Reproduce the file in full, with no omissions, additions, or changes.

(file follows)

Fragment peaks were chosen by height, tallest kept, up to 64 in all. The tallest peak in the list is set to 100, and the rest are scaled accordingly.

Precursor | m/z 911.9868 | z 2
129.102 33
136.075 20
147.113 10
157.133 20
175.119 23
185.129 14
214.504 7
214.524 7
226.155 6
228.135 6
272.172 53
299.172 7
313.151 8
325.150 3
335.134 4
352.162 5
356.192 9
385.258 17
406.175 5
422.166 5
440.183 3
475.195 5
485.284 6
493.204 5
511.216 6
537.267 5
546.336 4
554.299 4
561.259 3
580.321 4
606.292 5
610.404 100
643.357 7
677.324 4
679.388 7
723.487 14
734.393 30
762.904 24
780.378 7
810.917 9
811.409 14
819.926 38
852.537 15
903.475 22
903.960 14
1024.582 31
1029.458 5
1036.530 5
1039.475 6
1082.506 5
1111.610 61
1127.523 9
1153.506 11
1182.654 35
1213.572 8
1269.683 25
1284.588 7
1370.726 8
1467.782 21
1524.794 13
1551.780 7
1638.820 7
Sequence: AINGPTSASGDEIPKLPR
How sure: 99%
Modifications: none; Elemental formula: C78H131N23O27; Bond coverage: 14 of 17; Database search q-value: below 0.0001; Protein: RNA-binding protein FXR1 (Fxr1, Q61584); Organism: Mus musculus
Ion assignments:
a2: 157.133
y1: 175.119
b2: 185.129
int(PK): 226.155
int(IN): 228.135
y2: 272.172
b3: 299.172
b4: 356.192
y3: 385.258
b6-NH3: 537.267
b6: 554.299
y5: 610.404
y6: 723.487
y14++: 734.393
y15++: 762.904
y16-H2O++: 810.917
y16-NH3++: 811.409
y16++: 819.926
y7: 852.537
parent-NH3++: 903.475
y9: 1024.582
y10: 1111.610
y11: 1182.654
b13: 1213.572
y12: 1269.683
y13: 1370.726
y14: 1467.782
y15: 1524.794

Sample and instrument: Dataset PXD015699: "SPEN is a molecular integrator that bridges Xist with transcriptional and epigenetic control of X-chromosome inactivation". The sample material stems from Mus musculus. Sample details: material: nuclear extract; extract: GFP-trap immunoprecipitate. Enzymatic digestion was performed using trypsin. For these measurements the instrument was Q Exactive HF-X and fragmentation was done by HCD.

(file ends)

Fragment peaks were chosen by height, tallest kept, up to 64 in all. The tallest peak in the list is set to 100, and the rest are scaled accordingly.

Precursor | m/z 911.9868 | z 2
129.102 33
136.075 20
147.113 10
157.133 20
175.119 23
185.129 14
214.504 7
214.524 7
226.155 6
228.135 6
272.172 53
299.172 7
313.151 8
325.150 3
335.134 4
352.162 5
356.192 9
385.258 17
406.175 5
422.166 5
440.183 3
475.195 5
485.284 6
493.204 5
511.216 6
537.267 5
546.336 4
554.299 4
561.259 3
580.321 4
606.292 5
610.404 100
643.357 7
677.324 4
679.388 7
723.487 14
734.393 30
762.904 24
780.378 7
810.917 9
811.409 14
819.926 38
852.537 15
903.475 22
903.960 14
1024.582 31
1029.458 5
1036.530 5
1039.475 6
1082.506 5
1111.610 61
1127.523 9
1153.506 11
1182.654 35
1213.572 8
1269.683 25
1284.588 7
1370.726 8
1467.782 21
1524.794 13
1551.780 7
1638.820 7
Sequence: AINGPTSASGDEIPKLPR
How sure: 99%
Modifications: none; Elemental formula: C78H131N23O27; Bond coverage: 14 of 17; Database search q-value: below 0.0001; Protein: RNA-binding protein FXR1 (Fxr1, Q61584); Organism: Mus musculus
Ion assignments:
a2: 157.133
y1: 175.119
b2: 185.129
int(PK): 226.155
int(IN): 228.135
y2: 272.172
b3: 299.172
b4: 356.192
y3: 385.258
b6-NH3: 537.267
b6: 554.299
y5: 610.404
y6: 723.487
y14++: 734.393
y15++: 762.904
y16-H2O++: 810.917
y16-NH3++: 811.409
y16++: 819.926
y7: 852.537
parent-NH3++: 903.475
y9: 1024.582
y10: 1111.610
y11: 1182.654
b13: 1213.572
y12: 1269.683
y13: 1370.726
y14: 1467.782
y15: 1524.794

Sample and instrument: Dataset PXD015699: "SPEN is a molecular integrator that bridges Xist with transcriptional and epigenetic control of X-chromosome inactivation". The sample material stems from Mus musculus. Sample details: material: nuclear extract; extract: GFP-trap immunoprecipitate. Enzymatic digestion was performed using trypsin. For these measurements the instrument was Q Exactive HF-X and fragmentation was done by HCD.